Wilson would make sense for the Jazz, who could see their payroll bloat if they re-sign Gordon Hayward and George Hill (and maybe even Joe Ingles). They could move Derrick Favors, an interior who doesn’t exactly fit with Rudy Gobert. Wilson would give Utah another option with Trey Lyles as developing stretch fours behind Boris Diaw. (Utah could even move Diaw and count on Lyles/Wilson to emerge sooner than later.)

Watch LeBron James’ top highlight from each of his postseason appearances (video)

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LeBron James and Tony Parker are the only players to play in the last dozen postseasons.

(If you’re wondering, Manu Ginobili missed the 2009 playoffs due to an ankle injury.)

It’s fair to say LeBron was a bit more spectacular than Parker in that span. As LeBron enters his seventh straight Finals, the NBA released this awesome video showing LeBron’s best playoff highlight from each year:

There’s no entry for this year. Here’s betting it comes against the Warriors in the NBA Finals.

David Stern: We thought we could re-work Chris Paul-to-Lakers trade until Mitch Kupchak ‘panicked’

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NBA commissioner David Stern – acting as New Orleans’ owner representative, he says – infamously vetoed a potential Chris Paul-to-Lakers trade in 2011.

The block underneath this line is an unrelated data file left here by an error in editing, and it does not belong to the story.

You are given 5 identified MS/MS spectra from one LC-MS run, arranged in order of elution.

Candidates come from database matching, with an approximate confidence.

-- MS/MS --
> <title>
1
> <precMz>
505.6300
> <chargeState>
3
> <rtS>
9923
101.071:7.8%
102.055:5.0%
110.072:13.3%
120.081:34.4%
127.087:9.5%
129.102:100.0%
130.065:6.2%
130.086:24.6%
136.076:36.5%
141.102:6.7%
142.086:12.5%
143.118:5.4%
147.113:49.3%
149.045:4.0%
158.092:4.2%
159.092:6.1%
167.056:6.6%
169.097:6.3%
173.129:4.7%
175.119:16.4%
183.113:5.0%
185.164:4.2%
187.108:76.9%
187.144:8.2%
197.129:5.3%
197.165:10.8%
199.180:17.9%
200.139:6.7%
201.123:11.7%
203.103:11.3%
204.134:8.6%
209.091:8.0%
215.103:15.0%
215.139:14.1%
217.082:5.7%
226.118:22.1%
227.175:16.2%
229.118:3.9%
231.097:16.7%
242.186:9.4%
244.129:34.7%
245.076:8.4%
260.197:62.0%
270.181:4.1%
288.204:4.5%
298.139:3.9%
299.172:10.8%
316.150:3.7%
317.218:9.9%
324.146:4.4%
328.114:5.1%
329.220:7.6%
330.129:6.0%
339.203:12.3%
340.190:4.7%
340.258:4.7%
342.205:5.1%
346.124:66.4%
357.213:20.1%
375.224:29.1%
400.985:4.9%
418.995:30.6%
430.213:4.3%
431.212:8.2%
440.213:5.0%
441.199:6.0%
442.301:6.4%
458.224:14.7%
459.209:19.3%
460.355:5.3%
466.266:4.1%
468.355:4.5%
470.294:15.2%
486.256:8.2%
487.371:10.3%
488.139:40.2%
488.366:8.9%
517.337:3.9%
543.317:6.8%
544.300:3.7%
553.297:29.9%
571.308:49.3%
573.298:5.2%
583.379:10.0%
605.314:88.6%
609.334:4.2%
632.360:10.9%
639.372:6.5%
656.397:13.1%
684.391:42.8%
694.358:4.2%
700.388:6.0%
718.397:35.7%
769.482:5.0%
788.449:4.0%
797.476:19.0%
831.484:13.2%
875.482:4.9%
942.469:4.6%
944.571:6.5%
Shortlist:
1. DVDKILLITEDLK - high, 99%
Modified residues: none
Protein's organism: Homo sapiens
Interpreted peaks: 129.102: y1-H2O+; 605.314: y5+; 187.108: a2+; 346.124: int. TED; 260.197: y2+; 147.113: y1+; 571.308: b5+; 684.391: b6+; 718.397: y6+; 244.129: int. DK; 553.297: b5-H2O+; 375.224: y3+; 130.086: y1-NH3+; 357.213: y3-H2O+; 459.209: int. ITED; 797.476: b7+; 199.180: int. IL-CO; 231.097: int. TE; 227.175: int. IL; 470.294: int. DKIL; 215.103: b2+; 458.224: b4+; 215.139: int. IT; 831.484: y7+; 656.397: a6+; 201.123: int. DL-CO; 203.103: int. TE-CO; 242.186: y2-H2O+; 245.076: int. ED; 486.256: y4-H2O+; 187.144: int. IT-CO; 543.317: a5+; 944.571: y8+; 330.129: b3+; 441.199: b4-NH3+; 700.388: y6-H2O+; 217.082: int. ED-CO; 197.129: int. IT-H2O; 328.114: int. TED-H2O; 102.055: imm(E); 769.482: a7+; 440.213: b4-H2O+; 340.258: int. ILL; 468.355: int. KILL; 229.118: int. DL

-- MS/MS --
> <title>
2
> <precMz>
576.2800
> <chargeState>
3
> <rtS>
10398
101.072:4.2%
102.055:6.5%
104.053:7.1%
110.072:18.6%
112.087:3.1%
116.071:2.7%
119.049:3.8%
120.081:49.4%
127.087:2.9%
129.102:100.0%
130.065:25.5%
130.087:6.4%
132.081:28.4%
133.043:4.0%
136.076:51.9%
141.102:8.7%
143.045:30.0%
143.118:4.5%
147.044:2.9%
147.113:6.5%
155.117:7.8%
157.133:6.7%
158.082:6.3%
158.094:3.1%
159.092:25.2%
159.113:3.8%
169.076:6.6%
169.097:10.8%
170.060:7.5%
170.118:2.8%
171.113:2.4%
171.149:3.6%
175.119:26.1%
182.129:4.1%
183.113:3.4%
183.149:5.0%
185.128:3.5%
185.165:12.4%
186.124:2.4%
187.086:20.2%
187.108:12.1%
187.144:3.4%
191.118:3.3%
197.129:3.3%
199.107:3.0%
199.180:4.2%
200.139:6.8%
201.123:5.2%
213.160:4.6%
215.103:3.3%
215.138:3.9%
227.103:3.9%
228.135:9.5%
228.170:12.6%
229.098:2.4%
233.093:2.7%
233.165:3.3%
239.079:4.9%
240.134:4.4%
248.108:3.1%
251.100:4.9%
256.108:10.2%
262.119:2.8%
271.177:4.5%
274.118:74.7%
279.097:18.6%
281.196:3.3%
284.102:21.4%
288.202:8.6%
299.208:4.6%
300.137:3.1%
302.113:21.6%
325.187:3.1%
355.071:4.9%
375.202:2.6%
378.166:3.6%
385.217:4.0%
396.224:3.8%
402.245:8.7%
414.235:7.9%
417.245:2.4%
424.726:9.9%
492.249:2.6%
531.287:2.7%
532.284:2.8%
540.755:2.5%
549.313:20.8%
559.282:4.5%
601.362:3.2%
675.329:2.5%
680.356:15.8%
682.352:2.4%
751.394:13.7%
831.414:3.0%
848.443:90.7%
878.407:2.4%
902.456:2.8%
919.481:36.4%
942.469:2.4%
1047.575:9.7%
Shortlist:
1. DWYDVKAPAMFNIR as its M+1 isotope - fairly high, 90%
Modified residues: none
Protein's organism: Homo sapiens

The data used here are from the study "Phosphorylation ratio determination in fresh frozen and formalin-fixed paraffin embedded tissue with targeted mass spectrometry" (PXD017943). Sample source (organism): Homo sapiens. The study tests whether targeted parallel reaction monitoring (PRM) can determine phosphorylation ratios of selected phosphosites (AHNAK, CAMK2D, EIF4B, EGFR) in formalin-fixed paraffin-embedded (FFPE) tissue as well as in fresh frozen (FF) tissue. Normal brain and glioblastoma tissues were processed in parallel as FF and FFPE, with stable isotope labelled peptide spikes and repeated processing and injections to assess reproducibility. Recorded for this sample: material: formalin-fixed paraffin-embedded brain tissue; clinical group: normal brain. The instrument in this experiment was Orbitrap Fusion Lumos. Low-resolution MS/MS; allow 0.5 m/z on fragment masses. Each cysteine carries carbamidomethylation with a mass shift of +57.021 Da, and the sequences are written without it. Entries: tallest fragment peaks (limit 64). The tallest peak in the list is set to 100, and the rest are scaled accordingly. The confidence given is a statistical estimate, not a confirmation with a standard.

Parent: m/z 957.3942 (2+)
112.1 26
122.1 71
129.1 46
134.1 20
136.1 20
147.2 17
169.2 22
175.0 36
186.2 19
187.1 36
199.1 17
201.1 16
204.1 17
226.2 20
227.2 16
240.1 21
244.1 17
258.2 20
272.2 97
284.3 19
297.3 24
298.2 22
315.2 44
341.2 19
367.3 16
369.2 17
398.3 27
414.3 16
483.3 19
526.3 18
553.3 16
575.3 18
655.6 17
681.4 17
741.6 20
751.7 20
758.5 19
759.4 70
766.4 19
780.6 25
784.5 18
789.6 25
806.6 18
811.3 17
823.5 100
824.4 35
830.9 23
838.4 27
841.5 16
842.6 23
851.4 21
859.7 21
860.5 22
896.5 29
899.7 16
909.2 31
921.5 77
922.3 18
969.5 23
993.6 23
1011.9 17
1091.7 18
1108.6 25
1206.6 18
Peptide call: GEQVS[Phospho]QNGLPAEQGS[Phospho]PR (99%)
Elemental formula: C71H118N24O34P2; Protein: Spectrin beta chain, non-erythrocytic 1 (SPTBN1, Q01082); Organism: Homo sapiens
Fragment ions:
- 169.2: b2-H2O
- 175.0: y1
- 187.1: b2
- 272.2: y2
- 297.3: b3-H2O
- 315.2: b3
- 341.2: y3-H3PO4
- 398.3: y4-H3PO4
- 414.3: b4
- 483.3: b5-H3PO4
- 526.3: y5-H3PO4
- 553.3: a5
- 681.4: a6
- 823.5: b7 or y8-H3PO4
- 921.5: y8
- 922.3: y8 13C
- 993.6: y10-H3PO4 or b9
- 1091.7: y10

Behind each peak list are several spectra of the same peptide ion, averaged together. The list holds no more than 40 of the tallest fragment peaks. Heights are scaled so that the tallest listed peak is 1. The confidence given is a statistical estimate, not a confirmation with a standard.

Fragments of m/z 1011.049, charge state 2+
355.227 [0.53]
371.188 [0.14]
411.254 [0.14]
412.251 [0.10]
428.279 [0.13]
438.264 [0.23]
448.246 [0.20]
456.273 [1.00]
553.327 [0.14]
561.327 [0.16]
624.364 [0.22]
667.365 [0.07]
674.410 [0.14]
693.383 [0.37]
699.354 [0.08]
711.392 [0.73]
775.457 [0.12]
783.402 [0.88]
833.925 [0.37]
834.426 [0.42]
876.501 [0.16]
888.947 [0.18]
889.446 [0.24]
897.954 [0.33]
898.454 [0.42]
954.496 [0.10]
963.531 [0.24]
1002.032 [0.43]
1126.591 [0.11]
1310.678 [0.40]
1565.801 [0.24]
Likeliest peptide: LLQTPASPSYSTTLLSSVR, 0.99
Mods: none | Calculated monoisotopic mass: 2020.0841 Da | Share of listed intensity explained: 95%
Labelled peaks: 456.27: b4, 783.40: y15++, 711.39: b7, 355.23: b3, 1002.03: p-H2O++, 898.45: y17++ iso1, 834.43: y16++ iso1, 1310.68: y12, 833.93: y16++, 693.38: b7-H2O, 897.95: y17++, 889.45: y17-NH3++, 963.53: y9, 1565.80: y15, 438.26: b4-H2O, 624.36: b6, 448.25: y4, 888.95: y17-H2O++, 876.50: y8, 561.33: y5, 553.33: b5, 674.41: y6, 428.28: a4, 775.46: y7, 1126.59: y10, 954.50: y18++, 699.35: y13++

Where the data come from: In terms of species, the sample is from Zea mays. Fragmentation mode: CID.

But that didn’t close the possibility of Paul going to the Lakers.

The New Orleans Hornets (now the Pelicans and not be confused with the current Charlotte Hornets), Lakers and Rockets tried to rework the three-team trade that would’ve sent Paul to the Lakers, Pau Gasol to Houston and Lamar Odom, Kevin Martin, Luis Scola, Goran Dragic and a first-round pick to New Orleans. But talks fell apart around the time the Lakers dealt Odom to the Mavericks.

Stern on Nunyo & Company (hat tip: Harrison Feigen of Silver Screen & Roll):

In fact, in the course of the weekend, we thought we could re-do the deal. We really thought that Houston would be ready to part with Kevin Lowry, and we had a trade lined up for Odom that would have gotten us a good first-round draft pick – not we, but my basketball folks. But Mitch Kupchak at the time panicked and moved Odom to Dallas. So the piece wasn’t even there for us to play with at the time. So that was it — just about what was good for the then-New Orleans Hornets.

Remember, Stern – roundly criticized for his handling of this episode* – has blamed the Lakers and Rockets for the lingering perception. This could just be him again trying to shift responsibility.

*Somewhat fairly, somewhat not. Owners veto general manager-approved trades often enough, and Stern was acting as New Orleans’ owner after George Shinn sold the franchise back to the league. But Stern had an agenda as commissioner. He never should have assumed such a large conflict of interest. What he did with the Paul trade was reasonable for an acting owner, but because Stern was also commissioner, it’s fair to question how much New Orleans’ interests and how much the league’s interests factored into the decision-making.

But let’s take Stern at his word – that he and the Hornets thought they could re-do the trade and send Paul to the Lakers. That doesn’t mean they were right. Maybe the Lakers and Rockets (who had Kyle Lowry, not the “Kevin Lowry” Stern named) were never going to part with enough to get Stern’s approval.

And maybe New Orleans didn’t properly convey its interest in still completing a deal. Perhaps, Kupchak acted reasonably by trading Odom to Dallas – for a first-round pick, a deal Mark Cuban would ultimately regret – rather than wait around for the Hornets, who eventually sent Paul to the Clippers.

It’s easy to blame Kupchak, but he might tell a different story.